Or; as few things as possible.
Backpack features don’t make up the majority of a packs weight, but they do make up the overwhelming majority of the weight which is easily negotiable. There is only so much weight to be shed with material (before you sacrifice durability), only so much with suspension or frame elements (before the pack carries poorly), and for a technical backcountry pack good side pockets (and belt pockets) are mandatory. So the design task left is to make it possible to carry all the technical goods, along with the unexpected and unexpectable, with the least material possible.
This includes snow gear like skis, crampons and ice axe(s), and a shovel, along with water gear (PFD), and perhaps something odd like firewood or even a bike.
I’ve settled on an extension of the reinforcing layer of bottom fabric, with horizontal daisy chains 15 inches apart. Each daisy has a second layer of fabric inside. Not only does each bartack thus have serious resistance to the ends pulling through the fabric, but the load is transferred to the whole fabric panel, and thus 16+ inches of seam. The sleeve is not primarily intended as a pocket, being non-dimensioned, but is open at the top and thus not a bad place to stash pesky things like paddle blades, but the first intention is to both spread the load and provide abrasion resistance.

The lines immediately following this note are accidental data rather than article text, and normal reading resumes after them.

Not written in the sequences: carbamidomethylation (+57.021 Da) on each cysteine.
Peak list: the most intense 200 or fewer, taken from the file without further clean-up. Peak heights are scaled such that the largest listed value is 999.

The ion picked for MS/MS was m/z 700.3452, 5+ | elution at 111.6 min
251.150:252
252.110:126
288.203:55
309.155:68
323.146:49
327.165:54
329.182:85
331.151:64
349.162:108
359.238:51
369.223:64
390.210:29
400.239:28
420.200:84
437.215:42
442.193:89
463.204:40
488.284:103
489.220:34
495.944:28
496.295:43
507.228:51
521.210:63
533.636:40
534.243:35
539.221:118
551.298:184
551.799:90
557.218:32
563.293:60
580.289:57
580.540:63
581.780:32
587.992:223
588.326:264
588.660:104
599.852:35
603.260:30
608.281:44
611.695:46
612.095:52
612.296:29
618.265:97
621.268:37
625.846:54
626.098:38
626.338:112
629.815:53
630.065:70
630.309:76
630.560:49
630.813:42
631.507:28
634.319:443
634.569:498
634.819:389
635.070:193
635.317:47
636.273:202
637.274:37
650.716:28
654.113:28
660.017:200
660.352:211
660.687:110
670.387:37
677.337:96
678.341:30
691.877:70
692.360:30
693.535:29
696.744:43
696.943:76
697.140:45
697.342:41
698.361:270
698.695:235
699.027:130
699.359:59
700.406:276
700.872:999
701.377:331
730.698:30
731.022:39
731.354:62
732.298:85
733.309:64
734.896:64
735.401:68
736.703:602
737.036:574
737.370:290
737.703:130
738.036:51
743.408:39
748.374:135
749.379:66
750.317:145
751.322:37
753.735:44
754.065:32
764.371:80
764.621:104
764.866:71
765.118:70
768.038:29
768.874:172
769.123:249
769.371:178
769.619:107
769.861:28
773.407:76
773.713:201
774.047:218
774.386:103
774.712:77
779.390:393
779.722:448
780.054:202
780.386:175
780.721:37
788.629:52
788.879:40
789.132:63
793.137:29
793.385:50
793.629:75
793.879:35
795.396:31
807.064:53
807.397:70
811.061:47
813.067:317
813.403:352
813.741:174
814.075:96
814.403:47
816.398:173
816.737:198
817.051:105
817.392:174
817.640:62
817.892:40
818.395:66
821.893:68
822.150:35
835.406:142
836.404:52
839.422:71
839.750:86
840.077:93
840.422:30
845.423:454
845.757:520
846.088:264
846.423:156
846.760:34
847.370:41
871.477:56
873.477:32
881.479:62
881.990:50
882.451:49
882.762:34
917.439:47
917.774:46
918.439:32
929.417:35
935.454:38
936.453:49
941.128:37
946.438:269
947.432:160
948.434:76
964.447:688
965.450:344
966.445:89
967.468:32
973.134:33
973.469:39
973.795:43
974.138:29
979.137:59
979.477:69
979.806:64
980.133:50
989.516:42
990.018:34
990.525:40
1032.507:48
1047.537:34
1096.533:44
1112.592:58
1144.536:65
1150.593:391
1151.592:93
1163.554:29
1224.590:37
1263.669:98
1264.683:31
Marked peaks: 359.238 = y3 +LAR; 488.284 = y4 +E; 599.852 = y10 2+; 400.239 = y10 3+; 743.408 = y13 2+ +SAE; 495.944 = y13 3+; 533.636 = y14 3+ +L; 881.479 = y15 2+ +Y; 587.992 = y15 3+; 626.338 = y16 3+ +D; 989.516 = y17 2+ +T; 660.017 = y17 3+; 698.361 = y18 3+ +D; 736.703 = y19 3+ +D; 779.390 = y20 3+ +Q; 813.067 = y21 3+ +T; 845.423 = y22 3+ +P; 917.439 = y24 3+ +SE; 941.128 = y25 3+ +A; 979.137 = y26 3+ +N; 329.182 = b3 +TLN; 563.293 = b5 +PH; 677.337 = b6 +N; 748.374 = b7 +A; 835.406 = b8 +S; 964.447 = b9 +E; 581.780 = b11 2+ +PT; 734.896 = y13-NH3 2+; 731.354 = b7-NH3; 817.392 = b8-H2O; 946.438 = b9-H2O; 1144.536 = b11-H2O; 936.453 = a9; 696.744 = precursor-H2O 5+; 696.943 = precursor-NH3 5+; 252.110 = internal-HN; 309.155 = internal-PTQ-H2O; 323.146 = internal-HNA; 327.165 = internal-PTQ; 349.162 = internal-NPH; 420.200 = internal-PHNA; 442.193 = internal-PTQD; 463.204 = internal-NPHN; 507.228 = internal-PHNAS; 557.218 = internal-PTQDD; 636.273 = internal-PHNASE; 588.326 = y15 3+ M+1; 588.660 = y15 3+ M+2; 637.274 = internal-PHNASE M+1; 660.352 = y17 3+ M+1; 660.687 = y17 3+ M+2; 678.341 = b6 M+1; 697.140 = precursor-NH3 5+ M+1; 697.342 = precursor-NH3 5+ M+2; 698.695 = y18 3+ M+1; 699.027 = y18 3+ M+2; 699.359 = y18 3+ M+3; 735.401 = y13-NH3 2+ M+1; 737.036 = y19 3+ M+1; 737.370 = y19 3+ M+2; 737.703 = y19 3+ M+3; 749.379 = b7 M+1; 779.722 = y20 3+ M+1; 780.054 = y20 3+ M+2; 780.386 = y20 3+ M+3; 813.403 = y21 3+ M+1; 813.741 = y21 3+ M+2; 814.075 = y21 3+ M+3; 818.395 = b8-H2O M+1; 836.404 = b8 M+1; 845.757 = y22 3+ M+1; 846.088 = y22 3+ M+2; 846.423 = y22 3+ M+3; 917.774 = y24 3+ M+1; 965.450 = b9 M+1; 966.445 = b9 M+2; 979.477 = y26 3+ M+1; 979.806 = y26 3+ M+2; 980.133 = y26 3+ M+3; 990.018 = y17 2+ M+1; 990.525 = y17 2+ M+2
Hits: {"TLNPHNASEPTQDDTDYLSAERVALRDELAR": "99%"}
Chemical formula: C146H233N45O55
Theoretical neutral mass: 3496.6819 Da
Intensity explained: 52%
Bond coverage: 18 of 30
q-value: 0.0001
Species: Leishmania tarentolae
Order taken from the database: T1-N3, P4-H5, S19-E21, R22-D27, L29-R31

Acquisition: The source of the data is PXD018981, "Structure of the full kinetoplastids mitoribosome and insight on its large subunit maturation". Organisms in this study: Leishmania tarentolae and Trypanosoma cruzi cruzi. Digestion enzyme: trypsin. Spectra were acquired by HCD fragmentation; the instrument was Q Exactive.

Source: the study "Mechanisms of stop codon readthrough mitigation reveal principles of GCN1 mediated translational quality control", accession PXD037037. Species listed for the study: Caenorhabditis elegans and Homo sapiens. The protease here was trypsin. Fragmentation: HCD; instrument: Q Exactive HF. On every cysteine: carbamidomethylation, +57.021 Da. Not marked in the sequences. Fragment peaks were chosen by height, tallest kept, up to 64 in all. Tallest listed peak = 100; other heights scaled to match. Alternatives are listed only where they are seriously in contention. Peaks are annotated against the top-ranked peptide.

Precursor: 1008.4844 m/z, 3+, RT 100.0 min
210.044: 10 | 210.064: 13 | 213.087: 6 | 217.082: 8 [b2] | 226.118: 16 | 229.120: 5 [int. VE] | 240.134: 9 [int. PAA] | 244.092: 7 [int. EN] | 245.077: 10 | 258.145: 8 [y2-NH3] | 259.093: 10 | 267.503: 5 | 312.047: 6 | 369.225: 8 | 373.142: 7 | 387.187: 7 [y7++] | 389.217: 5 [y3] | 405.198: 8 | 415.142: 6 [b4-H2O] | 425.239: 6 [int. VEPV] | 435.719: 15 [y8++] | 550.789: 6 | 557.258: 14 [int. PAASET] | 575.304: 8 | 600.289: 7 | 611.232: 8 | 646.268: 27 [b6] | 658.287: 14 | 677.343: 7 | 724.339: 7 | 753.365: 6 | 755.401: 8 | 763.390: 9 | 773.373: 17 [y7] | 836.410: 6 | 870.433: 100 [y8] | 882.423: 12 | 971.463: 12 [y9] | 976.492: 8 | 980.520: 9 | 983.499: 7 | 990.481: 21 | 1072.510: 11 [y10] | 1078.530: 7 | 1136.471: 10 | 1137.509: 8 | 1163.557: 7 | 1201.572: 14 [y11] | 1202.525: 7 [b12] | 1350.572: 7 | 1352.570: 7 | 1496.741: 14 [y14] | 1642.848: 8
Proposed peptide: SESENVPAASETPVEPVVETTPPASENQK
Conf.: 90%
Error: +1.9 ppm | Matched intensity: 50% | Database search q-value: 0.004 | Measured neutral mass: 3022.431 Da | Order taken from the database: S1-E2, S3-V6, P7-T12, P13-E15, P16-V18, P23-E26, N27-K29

Pictured above is the full deal, for a trip which involved a 12 mile hike to even reach the skiing, and ended with steep skiing (on terrible crust) at 8500 feet. A shorty 45cm ice axe mounted, old school, to a cord loop on the lower daisy. The shovel shaft went inside the sleeve pocket. Skis mounted diagonal, with ski straps, and crampons went under the top cinch strap, on top of three days of gear.
The final piece is the top strap, which is bartacked into the middle of the top daisy chain on one end, and with the buckle directly under the upper stay pocket on the other. When the pack is on the empty side the angle of the strap, combined with the taper of the bag, provides compression. When the pack is full the strap pulls the load towards the suspension, transferring the load and enhancing stability.
And that, is it.
Leave a Reply to Dan Durston Cancel reply